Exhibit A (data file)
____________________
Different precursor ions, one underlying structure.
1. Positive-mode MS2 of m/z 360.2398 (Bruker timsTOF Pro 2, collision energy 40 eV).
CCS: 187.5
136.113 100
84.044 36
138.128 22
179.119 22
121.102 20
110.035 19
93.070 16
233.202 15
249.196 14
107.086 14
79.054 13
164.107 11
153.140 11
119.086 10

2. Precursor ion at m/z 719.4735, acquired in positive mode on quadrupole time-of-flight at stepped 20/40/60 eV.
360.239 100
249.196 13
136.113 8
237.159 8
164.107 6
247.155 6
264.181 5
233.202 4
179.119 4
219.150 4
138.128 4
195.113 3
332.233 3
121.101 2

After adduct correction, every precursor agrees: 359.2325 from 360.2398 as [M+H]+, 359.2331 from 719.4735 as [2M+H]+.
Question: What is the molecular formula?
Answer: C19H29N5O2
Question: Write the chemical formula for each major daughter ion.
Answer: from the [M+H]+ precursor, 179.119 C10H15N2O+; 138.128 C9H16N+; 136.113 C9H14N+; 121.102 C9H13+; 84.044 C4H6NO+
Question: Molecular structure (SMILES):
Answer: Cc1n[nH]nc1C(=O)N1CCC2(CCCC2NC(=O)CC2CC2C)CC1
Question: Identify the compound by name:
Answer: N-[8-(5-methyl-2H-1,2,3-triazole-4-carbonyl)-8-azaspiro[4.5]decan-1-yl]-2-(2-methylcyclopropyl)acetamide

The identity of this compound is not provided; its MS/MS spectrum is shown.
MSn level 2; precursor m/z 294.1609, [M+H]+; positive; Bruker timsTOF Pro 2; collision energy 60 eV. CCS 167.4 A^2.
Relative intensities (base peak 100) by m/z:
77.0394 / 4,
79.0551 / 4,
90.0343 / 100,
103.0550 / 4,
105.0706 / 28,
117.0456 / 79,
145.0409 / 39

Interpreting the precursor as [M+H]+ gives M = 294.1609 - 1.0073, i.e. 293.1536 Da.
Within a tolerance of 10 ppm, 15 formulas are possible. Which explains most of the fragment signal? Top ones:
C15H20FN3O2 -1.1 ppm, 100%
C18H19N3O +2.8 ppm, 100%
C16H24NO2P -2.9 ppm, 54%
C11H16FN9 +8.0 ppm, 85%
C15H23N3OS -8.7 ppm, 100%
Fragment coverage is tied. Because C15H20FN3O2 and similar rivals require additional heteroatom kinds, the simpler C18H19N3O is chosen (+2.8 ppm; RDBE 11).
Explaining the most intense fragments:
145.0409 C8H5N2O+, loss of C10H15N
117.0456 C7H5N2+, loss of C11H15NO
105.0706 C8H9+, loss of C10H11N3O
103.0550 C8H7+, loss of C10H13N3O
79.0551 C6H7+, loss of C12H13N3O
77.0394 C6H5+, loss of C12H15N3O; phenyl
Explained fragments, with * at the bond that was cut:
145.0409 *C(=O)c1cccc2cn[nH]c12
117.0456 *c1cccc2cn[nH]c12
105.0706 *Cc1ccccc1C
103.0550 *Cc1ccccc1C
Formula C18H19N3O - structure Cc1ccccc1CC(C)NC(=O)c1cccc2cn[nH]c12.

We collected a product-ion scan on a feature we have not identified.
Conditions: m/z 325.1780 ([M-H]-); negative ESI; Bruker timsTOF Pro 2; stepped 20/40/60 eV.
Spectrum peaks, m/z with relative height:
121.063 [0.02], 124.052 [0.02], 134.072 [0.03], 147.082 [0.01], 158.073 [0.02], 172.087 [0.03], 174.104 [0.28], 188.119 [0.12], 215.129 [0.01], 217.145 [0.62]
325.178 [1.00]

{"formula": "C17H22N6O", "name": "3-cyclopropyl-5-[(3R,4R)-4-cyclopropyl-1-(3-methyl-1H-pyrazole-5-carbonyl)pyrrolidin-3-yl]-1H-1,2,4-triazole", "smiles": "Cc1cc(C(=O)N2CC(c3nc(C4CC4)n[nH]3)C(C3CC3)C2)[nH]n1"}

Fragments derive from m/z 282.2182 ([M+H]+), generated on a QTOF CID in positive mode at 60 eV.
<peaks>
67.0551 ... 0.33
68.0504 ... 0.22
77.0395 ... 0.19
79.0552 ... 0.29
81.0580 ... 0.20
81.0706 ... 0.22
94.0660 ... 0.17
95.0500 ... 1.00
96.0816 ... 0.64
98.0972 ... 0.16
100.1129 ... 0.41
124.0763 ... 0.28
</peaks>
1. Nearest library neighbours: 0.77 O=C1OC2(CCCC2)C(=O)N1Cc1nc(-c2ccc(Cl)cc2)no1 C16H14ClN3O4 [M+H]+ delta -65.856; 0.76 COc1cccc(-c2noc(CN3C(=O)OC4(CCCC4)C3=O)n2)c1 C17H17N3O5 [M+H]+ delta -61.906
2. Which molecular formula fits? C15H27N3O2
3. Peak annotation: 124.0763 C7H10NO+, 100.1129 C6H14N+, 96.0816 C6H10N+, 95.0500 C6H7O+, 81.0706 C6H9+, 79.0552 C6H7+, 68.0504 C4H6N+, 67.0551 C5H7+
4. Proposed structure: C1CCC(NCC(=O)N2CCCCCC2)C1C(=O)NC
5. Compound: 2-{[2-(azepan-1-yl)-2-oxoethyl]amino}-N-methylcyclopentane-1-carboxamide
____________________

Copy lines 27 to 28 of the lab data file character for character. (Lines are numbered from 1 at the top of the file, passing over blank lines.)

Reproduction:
179.119 4
219.150 4